So what next? The Committee recommends that the Government refer the matter to the Competition Commission for action, but this could take between two and three years. There is an alternative view, favoured by CAMRA, that the operation of the beer tie could be referred to the Office of Fair Trading to deal with the matter more quickly. However, such is the damning picture painted by the Bec, that a full referral to the Competition Commission seems inevitable.
Daniel Thwaites has been brewing in Blackburn for 202 years. Their cask beers are starting to reappear more widely after a long (and most would say unsuccessful) love affair with nitrokeg. Now they are picking themselves up and getting over it. Good.
Though, as is common these days, it isn't actually called a mild, Thwaites have brewed a four per cent cask mild for May. I had some last night at the Bury Beer Festival Organising Meeting. Highwayman is rich, dark, chocolatey with decent roast malt and a creamy head. Most of us drank it.
While out shopping with E in Manchester on Saturday, we nipped into the Micro Bar in the Arndale for a much needed refresher. The only pale beer was a horrible example of random phenols, roughly hewn into an approximation of beer, which had E grimacing and me advising her not to drink it. She didn't actually need that advice, as her mind was rapidly made up on that point. My choice was wiser, though a bit of a tongue twister. Brewdog "How to Dissappear Completely" was the odd name given to a very good beer. Chestnut brown in colour and despite an initially off-putting wet dog aroma, the beer itself was very enjoyable and intensely bitter, with C hops in abundance and a very full body for its strength - a mere 3.5%. My first half was rapidly followed by a second and then a pint, while E consoled herself with Kuppers Koelsch. It was good to see Brewdog using their undoubted skills at the weaker end of the spectrum.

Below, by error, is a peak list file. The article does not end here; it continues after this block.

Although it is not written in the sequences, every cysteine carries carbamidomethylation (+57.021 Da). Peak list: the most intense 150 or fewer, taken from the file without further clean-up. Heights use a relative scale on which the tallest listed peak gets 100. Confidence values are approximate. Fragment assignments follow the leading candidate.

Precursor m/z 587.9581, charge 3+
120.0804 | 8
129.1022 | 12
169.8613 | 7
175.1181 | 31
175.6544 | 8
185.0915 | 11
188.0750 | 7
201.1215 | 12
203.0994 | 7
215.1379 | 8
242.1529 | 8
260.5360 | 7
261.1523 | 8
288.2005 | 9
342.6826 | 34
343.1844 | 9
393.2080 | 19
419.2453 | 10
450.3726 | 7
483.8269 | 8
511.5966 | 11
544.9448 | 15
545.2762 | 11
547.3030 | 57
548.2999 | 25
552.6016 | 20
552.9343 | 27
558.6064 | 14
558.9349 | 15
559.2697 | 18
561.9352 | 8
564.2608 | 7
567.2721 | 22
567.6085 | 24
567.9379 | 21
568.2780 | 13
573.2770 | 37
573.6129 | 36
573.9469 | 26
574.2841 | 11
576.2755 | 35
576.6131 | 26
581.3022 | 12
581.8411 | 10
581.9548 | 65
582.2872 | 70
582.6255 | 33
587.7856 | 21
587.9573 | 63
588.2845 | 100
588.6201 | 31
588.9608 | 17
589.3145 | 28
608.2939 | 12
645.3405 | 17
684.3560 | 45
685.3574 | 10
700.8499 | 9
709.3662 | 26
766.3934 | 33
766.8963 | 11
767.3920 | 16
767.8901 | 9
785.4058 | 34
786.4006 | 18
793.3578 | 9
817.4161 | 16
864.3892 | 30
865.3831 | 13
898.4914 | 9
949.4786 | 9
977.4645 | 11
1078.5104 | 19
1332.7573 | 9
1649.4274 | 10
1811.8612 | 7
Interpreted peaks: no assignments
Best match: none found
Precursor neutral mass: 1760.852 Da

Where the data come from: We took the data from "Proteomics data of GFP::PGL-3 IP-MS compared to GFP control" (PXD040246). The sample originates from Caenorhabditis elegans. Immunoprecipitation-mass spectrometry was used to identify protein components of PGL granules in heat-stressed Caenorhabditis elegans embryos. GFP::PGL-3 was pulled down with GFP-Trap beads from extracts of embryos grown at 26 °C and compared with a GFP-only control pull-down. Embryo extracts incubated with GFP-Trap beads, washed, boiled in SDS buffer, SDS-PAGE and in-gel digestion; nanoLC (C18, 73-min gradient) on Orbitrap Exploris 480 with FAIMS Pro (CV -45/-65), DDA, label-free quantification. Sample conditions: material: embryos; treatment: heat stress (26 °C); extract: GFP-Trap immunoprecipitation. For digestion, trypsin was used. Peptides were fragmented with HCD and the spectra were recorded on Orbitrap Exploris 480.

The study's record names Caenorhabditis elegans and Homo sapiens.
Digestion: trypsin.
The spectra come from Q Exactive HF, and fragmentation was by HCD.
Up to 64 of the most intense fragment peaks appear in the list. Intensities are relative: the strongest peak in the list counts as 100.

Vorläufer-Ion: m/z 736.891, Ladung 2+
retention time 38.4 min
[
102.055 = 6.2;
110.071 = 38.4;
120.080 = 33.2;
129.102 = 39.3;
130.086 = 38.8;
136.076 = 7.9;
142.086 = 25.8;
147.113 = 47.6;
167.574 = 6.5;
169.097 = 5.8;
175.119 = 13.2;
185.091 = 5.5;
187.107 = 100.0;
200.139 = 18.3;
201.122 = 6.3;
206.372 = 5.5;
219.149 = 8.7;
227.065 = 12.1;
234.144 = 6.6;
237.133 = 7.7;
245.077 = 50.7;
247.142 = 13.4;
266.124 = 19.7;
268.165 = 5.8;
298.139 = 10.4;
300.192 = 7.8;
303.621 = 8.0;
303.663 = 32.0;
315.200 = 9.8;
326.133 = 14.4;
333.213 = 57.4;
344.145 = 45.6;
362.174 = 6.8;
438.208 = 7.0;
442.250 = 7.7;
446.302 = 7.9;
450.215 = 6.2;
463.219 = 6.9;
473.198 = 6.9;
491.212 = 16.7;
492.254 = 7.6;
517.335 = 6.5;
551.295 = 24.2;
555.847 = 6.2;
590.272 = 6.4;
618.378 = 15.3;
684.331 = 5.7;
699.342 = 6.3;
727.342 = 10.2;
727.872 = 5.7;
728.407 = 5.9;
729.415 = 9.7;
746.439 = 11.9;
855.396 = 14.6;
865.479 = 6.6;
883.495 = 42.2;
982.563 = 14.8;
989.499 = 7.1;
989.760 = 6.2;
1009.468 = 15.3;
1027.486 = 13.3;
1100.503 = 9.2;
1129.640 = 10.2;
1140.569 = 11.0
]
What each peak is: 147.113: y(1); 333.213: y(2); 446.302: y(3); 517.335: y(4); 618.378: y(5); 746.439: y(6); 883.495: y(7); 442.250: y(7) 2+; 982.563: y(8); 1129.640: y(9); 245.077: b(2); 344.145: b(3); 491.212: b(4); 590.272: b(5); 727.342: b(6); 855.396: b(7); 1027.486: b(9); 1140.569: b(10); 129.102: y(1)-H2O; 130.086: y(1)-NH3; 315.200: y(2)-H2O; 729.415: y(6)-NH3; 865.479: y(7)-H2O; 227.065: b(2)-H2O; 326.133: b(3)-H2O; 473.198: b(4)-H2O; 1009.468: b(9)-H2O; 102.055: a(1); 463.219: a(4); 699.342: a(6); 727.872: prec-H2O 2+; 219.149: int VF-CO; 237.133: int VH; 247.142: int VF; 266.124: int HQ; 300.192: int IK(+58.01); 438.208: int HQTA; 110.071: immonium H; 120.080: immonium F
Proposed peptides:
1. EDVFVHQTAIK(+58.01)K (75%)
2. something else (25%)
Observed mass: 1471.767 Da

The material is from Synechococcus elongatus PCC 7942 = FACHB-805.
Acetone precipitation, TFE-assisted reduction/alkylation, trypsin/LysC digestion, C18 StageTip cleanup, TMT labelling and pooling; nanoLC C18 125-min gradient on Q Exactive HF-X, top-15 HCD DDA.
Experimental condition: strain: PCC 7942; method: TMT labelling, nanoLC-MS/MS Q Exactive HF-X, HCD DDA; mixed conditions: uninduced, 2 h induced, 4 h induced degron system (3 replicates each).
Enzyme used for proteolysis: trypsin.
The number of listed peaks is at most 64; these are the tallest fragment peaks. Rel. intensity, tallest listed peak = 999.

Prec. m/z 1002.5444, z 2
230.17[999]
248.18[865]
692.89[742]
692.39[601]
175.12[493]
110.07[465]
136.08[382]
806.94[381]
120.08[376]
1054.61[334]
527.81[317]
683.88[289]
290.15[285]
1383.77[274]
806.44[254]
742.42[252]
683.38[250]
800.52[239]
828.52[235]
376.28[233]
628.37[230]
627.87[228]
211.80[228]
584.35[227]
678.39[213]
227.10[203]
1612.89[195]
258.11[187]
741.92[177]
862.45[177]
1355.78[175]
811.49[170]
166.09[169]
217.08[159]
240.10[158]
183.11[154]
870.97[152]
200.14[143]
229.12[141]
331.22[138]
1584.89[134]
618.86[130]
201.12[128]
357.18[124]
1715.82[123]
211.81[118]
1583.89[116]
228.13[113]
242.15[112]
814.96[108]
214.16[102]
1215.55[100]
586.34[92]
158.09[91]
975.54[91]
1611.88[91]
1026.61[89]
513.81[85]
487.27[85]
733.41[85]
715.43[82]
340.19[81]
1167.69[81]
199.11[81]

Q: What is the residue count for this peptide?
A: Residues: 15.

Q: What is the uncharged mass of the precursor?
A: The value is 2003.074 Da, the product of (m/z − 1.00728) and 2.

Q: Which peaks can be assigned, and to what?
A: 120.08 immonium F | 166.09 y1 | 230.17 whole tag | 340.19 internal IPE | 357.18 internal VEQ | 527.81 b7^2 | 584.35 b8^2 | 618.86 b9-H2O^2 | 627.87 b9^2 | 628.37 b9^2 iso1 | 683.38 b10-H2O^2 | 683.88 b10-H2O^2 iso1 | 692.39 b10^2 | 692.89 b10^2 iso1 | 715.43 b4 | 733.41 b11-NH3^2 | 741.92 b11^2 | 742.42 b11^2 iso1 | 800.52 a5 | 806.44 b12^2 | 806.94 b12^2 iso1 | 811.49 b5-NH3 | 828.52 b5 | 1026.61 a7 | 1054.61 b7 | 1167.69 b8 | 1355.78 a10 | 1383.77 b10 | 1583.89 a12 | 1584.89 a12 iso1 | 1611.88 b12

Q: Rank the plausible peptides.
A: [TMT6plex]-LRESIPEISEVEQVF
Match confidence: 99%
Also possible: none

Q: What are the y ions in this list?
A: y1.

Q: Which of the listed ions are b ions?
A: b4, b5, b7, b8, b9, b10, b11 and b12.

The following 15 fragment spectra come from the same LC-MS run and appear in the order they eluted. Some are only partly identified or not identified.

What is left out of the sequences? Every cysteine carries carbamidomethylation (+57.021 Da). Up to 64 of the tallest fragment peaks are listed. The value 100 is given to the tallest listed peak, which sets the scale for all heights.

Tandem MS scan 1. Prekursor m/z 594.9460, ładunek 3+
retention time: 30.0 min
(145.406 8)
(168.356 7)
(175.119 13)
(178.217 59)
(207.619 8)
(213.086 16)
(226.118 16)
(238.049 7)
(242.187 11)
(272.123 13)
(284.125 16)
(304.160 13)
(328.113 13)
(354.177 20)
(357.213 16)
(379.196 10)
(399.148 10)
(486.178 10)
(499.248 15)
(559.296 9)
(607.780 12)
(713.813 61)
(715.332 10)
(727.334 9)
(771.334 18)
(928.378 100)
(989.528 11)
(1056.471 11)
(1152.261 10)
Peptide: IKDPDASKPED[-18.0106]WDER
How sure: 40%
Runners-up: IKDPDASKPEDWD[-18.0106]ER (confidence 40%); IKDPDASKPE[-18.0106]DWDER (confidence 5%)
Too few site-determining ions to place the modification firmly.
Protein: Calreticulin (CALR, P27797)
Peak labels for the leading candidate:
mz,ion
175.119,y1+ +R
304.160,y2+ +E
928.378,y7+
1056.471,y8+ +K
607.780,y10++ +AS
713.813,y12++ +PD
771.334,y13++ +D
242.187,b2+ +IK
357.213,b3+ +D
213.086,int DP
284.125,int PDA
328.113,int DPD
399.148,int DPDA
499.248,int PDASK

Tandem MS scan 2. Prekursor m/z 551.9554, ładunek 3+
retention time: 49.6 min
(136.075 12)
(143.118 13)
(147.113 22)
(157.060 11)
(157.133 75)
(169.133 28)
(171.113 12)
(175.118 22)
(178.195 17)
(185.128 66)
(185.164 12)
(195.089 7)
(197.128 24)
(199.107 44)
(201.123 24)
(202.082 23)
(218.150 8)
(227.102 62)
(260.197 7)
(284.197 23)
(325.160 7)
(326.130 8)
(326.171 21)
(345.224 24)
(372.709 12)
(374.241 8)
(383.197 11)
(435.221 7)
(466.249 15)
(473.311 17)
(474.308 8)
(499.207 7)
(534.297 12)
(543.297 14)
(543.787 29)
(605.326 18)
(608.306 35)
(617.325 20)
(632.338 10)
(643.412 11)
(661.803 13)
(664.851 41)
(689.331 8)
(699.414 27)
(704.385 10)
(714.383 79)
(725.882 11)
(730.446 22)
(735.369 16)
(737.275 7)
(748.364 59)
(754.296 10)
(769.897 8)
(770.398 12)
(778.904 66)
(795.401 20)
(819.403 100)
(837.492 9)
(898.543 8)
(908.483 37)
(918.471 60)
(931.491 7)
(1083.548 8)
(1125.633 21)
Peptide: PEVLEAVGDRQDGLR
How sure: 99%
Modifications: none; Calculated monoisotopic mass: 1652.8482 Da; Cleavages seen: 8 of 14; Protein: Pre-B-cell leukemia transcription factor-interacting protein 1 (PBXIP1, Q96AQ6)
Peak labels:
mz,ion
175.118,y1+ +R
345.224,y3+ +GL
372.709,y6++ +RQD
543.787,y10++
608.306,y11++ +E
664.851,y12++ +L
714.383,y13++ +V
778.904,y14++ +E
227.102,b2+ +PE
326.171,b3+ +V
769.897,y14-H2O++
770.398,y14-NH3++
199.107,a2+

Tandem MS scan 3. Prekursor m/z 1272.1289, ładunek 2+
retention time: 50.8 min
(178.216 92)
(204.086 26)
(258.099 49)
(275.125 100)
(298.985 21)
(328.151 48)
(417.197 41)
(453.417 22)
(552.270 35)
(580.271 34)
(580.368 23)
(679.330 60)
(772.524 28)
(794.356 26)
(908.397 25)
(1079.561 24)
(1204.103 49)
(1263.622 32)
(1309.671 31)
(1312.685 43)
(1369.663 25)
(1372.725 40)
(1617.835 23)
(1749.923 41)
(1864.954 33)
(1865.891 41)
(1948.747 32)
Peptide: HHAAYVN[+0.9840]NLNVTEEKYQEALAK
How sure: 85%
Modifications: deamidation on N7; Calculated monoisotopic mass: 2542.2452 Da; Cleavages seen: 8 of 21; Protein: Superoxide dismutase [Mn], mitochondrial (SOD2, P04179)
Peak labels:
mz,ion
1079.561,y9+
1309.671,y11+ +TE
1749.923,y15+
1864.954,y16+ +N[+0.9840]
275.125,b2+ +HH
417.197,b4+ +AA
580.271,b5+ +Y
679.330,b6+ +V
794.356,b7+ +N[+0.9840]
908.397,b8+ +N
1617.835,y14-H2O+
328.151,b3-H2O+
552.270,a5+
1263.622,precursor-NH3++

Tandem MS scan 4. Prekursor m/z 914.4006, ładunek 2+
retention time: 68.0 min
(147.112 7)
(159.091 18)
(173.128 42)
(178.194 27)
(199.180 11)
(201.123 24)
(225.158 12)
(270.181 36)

We sat for half an hour or so, sipping beer and watching the astonishingly mixed international clientèle eating ethnic snacks (the Brazilian stuff looked really good). Great for beer, great for people watching, it's a good place. Go there if you can.
The horrible beer was Empire Brewing Shiver Me Timbers
I have been having a quiet week, but called in to the Angel after picking E up from the train. I was immediately advised by the bar staff to have Hope which was just on. It was pale and hoppy and nicely balanced. It's by Howard Town Brewery of Glossop, who brew some decent beers by and large.